Court plans to order new cleanup and monitoring for Gelman dioxane plume, but judge Tim Connors expects Gelman to appeal the decision. Connors also rejected Gelman’s argument that local governments, which last year rejected a proposed settlement, lacked standing to intervene in the case. Mlive
The Ann Arbor Public Schools will spend $50 million to replace Mitchell Elementary and redesign Pathways to Success alternative high school. Mitchell, which has seen enrollment increase since adding an International Baccalaureate program five years ago, will be the first AAPS elementary school to have a new building in fifty years. The project will break ground in 2023, and construction and design costs are estimated at $31 million. Pathways to Success is a high school campus for students matriculated in AAPS who require an alternative academic environment. Originally an elementary school, the campus will be redesigned for an estimated $19 million. MLive (subscriber exclusive)
AAPS moves forward with in-person high school graduation. In observance of current restrictions on public gatherings, ceremonies will be held outdoors at the Huron, Pioneer, and Skyline high school stadiums between June 1-7. Seating will allow for social distancing between families. AAPS
City Council asks MDOT to help reduce crashes on the M-14 bridge over the Huron River. The state says it’s working on a traffic backup warning, but the only immediate solution would be to close the eastbound ramps to and from Barton Dr. Meant to be temporary until a new interchange was built farther east, they became permanent when a planned extension of Huron Parkway was abandoned. In the last two years, there have been multiple crashes involving commercial trucks on the bridge, including one fatality. MLive (subscriber exclusive)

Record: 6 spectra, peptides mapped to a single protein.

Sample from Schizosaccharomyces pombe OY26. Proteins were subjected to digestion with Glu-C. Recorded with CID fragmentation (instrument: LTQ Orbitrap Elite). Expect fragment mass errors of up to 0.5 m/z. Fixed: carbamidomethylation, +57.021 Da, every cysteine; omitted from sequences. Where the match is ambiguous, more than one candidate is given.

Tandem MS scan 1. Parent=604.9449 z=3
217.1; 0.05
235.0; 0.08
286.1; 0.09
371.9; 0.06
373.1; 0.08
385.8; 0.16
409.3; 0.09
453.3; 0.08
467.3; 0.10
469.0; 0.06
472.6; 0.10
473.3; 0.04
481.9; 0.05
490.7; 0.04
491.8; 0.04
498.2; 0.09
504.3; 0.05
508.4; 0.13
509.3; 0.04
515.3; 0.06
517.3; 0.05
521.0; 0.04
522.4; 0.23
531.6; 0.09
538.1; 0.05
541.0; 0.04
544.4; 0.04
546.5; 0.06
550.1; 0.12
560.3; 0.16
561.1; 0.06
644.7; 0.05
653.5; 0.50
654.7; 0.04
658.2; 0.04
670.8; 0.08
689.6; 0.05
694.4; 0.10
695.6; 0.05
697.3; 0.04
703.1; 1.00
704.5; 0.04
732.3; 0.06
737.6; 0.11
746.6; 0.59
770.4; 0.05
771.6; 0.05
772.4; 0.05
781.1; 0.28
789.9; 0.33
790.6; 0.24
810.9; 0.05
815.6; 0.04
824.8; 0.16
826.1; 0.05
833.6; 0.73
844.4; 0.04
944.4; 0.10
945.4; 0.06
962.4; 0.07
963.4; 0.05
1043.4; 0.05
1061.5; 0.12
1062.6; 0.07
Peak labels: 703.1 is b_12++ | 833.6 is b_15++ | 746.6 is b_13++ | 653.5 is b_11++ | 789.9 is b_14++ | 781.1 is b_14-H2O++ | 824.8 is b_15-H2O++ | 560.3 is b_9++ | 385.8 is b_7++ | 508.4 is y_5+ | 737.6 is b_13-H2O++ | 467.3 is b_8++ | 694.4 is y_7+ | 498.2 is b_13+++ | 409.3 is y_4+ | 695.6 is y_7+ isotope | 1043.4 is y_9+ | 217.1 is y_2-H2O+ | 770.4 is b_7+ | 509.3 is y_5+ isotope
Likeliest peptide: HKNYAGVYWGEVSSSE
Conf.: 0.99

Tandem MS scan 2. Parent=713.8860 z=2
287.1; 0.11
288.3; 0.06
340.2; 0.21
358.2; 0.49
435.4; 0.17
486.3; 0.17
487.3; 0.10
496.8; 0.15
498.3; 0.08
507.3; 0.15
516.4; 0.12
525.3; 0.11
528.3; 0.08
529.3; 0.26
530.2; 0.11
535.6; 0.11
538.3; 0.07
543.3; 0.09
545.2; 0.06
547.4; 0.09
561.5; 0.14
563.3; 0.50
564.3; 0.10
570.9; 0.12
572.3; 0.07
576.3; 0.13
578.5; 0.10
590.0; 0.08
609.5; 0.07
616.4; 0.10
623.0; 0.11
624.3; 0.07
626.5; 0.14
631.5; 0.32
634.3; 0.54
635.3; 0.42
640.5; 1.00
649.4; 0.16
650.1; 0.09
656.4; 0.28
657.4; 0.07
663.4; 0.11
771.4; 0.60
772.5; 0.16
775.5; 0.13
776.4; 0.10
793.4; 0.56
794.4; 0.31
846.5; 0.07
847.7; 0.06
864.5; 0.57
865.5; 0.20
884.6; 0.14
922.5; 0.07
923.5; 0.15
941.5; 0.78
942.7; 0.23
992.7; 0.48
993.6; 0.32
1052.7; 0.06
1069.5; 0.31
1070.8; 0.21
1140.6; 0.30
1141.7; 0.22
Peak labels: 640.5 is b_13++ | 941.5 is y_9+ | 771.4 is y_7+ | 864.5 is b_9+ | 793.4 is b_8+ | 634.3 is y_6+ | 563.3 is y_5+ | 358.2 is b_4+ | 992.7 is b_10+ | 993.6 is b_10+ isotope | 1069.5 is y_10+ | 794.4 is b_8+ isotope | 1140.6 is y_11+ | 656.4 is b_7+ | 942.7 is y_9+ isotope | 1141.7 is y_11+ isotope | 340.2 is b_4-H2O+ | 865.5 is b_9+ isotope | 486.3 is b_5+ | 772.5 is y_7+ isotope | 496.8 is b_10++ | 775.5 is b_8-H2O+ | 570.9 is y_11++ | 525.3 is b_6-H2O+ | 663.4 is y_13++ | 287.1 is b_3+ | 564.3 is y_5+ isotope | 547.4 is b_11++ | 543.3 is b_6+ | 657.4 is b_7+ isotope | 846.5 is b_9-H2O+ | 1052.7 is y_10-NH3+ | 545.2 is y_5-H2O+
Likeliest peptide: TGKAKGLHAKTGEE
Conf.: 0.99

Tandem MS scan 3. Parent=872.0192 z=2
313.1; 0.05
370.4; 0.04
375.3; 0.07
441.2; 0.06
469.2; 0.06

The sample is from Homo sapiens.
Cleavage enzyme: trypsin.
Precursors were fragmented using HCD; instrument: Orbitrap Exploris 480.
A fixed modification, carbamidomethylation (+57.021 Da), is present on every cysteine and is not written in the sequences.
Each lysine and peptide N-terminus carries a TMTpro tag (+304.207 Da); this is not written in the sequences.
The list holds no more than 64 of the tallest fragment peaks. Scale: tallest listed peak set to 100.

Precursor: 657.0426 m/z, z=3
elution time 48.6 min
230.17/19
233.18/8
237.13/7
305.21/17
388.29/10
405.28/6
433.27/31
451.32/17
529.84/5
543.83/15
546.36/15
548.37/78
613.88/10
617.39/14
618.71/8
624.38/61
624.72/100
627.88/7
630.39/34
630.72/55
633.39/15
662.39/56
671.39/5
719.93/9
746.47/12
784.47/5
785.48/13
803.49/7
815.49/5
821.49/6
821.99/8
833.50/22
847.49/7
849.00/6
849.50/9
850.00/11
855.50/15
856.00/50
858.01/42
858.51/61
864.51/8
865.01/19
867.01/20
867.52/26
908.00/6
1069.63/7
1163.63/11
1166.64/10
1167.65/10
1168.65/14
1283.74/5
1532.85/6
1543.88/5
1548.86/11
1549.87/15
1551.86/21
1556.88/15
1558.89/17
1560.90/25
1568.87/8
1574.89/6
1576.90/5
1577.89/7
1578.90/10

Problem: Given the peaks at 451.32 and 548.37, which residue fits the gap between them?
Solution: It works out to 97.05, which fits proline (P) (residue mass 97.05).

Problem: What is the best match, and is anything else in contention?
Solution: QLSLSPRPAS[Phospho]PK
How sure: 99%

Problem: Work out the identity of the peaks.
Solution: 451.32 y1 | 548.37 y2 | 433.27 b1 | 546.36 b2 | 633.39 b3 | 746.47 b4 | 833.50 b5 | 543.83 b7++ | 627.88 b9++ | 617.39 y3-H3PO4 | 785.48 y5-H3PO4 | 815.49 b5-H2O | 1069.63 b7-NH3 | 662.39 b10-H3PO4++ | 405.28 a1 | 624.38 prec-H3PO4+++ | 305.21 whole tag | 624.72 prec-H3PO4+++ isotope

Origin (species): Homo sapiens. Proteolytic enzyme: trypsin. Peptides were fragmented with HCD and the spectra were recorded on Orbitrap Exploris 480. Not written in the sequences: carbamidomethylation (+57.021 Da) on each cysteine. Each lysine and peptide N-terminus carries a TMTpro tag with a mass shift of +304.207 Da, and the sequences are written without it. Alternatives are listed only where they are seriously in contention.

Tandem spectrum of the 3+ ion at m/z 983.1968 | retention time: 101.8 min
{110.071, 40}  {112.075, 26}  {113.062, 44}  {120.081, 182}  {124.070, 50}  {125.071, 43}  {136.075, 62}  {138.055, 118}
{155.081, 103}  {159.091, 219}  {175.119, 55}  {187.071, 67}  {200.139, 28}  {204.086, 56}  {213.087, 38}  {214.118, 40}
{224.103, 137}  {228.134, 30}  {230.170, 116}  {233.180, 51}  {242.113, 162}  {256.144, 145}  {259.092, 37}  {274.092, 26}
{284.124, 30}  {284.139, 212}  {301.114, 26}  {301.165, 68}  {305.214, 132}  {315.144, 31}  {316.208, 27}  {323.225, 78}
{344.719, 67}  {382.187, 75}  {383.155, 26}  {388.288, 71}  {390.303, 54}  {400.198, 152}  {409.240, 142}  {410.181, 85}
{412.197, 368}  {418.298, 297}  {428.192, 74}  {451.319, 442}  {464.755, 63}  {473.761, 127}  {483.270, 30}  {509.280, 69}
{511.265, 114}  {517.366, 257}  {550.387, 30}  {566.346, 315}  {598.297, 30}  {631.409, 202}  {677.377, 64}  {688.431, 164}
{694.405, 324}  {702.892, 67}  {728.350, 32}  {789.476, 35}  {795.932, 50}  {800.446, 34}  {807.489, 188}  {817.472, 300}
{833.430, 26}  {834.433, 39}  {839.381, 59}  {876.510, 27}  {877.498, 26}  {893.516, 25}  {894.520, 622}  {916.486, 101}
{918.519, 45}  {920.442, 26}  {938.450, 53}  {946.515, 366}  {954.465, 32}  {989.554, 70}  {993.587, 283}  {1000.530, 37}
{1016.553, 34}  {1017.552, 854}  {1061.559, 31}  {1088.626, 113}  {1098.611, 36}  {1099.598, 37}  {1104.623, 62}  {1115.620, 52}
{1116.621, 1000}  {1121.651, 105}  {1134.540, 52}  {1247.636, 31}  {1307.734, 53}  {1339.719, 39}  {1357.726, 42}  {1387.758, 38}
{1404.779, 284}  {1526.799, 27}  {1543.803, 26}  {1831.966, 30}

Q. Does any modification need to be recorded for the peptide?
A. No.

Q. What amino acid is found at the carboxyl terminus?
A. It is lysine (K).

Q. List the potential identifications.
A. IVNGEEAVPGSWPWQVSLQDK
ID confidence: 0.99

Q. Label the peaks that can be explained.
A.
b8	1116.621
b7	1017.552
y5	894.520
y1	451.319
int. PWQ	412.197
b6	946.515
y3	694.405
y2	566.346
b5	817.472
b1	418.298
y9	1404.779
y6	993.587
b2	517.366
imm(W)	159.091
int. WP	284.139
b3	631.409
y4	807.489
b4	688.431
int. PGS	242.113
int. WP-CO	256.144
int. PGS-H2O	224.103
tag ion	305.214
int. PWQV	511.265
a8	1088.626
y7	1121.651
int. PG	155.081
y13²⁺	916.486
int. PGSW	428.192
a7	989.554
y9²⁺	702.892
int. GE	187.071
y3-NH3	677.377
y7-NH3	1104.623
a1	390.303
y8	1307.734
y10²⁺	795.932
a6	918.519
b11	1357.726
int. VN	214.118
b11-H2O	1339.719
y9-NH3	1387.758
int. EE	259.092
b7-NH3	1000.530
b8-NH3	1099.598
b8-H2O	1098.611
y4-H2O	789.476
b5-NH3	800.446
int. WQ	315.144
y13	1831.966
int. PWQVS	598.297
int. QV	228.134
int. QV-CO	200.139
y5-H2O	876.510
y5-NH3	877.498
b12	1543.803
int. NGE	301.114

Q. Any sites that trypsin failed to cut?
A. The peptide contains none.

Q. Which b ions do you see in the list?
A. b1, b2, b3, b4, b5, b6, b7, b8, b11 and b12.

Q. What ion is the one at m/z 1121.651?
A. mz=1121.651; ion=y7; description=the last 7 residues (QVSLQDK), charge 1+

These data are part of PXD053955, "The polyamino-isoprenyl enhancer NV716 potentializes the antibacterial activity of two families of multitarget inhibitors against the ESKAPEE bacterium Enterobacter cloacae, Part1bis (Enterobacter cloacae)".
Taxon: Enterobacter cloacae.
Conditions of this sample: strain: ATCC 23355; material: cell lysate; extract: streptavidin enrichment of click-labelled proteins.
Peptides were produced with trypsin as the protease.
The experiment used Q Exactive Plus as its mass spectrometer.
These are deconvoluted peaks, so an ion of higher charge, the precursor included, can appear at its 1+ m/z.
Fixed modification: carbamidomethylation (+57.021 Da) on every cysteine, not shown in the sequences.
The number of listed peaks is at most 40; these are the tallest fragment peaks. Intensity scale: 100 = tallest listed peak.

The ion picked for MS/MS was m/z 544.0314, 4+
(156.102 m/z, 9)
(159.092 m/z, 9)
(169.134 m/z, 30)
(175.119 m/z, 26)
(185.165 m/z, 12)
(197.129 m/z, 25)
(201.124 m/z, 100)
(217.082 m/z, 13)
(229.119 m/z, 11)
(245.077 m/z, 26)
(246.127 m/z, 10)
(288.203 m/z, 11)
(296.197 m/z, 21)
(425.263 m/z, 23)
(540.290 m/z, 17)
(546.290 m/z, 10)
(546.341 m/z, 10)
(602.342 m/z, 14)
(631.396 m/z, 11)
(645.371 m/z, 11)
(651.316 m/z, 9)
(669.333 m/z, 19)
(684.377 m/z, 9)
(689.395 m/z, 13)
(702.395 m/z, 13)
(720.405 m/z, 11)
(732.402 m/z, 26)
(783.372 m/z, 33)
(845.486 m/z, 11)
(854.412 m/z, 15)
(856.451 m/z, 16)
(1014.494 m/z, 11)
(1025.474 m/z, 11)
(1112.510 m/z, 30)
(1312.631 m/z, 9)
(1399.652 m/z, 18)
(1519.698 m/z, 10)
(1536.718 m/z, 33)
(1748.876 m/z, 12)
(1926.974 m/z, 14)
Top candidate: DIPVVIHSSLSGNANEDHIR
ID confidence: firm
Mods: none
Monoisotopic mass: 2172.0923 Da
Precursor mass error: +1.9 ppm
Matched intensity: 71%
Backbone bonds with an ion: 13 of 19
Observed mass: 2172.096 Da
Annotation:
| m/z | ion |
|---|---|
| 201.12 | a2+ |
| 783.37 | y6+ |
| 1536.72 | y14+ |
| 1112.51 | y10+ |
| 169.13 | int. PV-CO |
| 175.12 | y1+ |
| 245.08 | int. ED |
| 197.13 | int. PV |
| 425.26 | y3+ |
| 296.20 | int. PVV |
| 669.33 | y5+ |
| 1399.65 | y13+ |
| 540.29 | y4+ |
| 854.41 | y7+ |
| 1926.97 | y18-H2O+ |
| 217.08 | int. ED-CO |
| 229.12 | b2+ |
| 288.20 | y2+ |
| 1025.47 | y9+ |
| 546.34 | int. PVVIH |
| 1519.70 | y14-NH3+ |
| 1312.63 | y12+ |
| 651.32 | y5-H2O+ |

Detours for Liberty and Ashley through May for streetscape improvements. Vehicles traveling northbound on Ashley Street and westbound on Liberty will be detoured through May 15; eastbound traffic on Liberty will be detoured until May 31. The city is partnering with the Waze traffic app for updates on all summer construction and special events closures. a2gov
A 150-year-old farm is permanently protected from development. The 158 acres of rolling fields, forest, and wetlands in Grass Lake are owned by brothers Tom and Jim Irwin. By preserving the farm, the brothers are honoring the wishes of their late father, Richard, who preserved a portion of the farm in 2008. Legacy Land Conservancy
It’s a big year for small farms, as people shocked by empty store shelves early in the pandemic turn to community supported agriculture. After selling out early last year, small organic growers are adding new options, including “hybrid” offerings that incorporate prepared foods—everything from honey and maple syrup to homemade bread and quiche. The Observer’s Cynthia Furlong Reynolds has our story.
Eight Wolverines selected for NFL draft. Last year’s record was less than stellar at 2-4, but the NFL appreciates the talent of coach Harbough’s team. Eight players were drafted in Cleveland between April 29 and May 1, putting U-M in the top five schools in the number of athletes chosen. Michigan Daily
Cinetopia remains paused for 2021. The Michigan Theater-based film festival plans to return in 2022, when festival goers can again gather in close proximity to talk about the exciting and strange films they have just seen.
Saint Joseph Mercy Health System launches Lifestyle Medicine program. The whole-patient program is designed to improve overall health and even reverse symptoms of chronic illness through changes in diet, exercise, sleep, stress management, risky substance use, and social connections. Patients meet individually, in groups, and in “culinary medicine” classes with doctors and dietitians. No referral required. St. Joseph Mercy Hospital